Shirley Yoder Brubaker, a retired pastor and educator, is a member of Park View Mennonite Church in Harrisonburg, Virginia. She and her husband, Kenton, reside at Virginia Mennonite Retirement Community.
I have always been intrigued by the devotion that many Catholics give to the rosary. When assigned to do a project for a course on prayer at Eastern Mennonite Seminary some years ago, I decided to make an Anabaptist rosary — perhaps more specifically, a Mennonite rosary. Praying the rosary is basically a mental form of prayer that includes rhythmic repetition of the “Hail Mary,” interspersed with the “Our Father” (the Lord’s Prayer).
I acquainted myself with the Catholic rosary, then the Anglican and, then, the one created by Lois Johns Kaufmann,* a former conference minister with MC USA’s Central District Conference. The number of beads vary. Rather than reciting the “Hail Mary” and “Our Father” to move from one bead to the next, Kaufmann’s rosary uses Scripture. Very Anabaptist. I chose to use songs. Very Mennonite.
Maybe a brief description of the Catholic rosary would be helpful. When using the Catholic rosary, you begin with a cross and two invitational beads. Then you enter the circle of beads: five larger beads, called cruciform beads, each separated by ten smaller beads, called a decade. I was surprised to discover that the Catholic rosary is steeped in the events of Jesus’ life.
While you recite the “Hail Mary” or “Our Father,” you ponder the events in Jesus’ life — the joyful mysteries, the sorrowful mysteries and the glorious mysteries.
For my prayer beads, I decided to keep the traditional opening — a cross and two invitational beads. While holding the cross, I first acknowledge God’s presence by reciting “In the name of the Father, the Son and the Holy Spirit.” On the first invitational bead, I sing “Our Father,” and on the second, the “Gloria.”
After the cross and the first two beads, I begin the circle of beads with a bead I call “the praise and thanksgiving bead.” I sing “Christ we do all adore thee,” and then pause to pray my praises and thanksgivings, as I move to the right, fingering the smaller beads. At the next large bead, “the confession bead,” I sing “Create in me a clean heart” — usually just the refrain — followed by “Kyrie eleison,” as a response to my confessions. The next beads — “petition and lament” and then “discipleship” — each follow the same format. At the final bead, as I exit the circle, I sing a song of benediction, “Come and fill our hearts with your peace.” The “Gloria” and “Our Father” beads are a reprise of the beginning.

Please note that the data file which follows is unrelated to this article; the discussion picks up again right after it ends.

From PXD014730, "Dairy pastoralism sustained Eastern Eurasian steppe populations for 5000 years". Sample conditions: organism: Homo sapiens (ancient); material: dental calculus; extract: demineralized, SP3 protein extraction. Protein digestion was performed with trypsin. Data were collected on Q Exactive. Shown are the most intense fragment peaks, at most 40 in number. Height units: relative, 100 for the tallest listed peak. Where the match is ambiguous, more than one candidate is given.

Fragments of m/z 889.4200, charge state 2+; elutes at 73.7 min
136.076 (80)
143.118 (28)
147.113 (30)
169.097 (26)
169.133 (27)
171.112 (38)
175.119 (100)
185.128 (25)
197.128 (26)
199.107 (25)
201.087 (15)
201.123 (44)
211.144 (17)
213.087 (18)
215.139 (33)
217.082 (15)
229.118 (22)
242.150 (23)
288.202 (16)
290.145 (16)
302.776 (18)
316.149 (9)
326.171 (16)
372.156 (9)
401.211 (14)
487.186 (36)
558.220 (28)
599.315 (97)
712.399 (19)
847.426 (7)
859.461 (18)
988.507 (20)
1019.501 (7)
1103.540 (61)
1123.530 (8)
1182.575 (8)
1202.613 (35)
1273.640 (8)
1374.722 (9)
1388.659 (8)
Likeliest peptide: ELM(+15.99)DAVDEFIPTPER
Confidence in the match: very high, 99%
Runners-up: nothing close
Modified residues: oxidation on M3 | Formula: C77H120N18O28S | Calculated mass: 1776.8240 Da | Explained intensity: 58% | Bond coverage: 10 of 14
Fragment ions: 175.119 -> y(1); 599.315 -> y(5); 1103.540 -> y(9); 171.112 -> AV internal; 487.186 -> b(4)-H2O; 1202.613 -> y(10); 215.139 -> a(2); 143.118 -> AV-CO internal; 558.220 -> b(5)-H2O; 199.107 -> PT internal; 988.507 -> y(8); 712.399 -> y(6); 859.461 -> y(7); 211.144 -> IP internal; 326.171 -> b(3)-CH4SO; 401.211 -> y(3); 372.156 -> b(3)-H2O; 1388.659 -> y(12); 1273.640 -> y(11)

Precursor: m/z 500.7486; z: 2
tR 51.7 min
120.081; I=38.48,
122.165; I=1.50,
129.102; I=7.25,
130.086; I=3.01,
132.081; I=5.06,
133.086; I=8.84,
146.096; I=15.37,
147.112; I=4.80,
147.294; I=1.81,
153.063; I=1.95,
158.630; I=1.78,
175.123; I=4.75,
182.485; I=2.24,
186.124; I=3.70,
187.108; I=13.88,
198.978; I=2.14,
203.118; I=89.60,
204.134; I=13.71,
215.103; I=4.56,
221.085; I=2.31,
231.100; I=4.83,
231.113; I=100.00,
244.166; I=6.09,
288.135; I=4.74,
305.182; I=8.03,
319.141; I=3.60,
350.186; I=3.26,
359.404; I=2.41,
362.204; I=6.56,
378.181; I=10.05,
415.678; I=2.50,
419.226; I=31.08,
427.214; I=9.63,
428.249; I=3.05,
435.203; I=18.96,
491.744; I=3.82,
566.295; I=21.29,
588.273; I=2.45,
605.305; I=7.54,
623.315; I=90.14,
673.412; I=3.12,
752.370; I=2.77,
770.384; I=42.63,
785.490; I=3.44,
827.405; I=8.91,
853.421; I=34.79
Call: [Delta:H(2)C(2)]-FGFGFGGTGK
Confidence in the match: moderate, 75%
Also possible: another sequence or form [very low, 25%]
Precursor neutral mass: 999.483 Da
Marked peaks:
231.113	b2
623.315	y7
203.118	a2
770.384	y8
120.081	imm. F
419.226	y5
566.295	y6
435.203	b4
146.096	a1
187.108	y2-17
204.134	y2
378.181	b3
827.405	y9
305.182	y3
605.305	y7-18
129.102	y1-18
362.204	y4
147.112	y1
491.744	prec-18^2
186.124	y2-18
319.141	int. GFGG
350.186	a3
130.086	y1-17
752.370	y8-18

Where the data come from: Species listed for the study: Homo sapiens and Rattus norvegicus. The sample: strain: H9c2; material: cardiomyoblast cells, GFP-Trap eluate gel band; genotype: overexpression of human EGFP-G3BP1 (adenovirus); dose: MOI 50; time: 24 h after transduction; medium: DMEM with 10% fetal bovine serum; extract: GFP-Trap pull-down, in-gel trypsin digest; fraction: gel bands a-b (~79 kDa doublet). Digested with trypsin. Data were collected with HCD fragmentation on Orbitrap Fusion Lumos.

The songs can be sung as frequently as wished in each decade of prayers. I hope the memorized songs come to my mind frequently as part of my “praying without ceasing.”
I find that praying with beads slows down the thoughts racing through my head, and my mind is freed to move into a more meditative state. Beads involve our senses of touch and sight. One writer suggested that, with our fingers busy, our minds are open to ponder the deeper mysteries of God. Repeated use brings richness to prayer life. For me, the prayer beads help give shape to my prayers, so I avoid praying only for myself, friends and my pet issues.
I used these beads for a number of months, and then, somehow they got forgotten. Occasionally I find them again in some drawer and use them, but I have yet to use them again daily.
What would I do differently? I would attempt to become more skillful at beading. My work is elementary. And it’s too color coordinated. But most importantly, I would insert a “wild bead” somewhere in the rosary to remind myself of the Holy Spirit — always ready to spring up where and when we least expect.
An Anabaptist rosary
Begin by holding the cross and making the sign of the cross.
Cross: “In the name of the Father, the Son and the Holy Spirit. Amen.”
Our Father bead: The Lord’s Prayer
HWB 228 “Our Father” (VT 674)
Gloria bead: The Gloria
HWB 127 “Glory be to the Father” (VT 430)
“Praise and thanksgiving” bead: (1st cruciform bead)
HWB 105 “Christ, we do all adore thee” (VT 138)
“Confession” bead: (2nd cruciform bead)
STS 62 “Create in me a clean heart” (refrain only) (VT 141)
HWB 144 “Kyrie eleison (response)” (VT 147)
“Petition and lament” bead: (3rd cruciform bead)
HWB 348 “O Lord, hear my prayer” (VT 685)
“Discipleship” bead: (4th cruciform bead)
HWB 163 “Obey my voice”
Return to 1st cruciform bead
STJ 59 “Come and fill our hearts with your peace” (VT 52)
Reprise of “Gloria” bead
Reprise of “Our Father” bead
End by making the sign of the cross.
*Editor’s note, March 18, 2023: After further review, the name of the former CDC conference minister who created the Scripture-based rosary has been corrected to Lois Johns Kaufmann with permission from the author. We apologize for any confusion.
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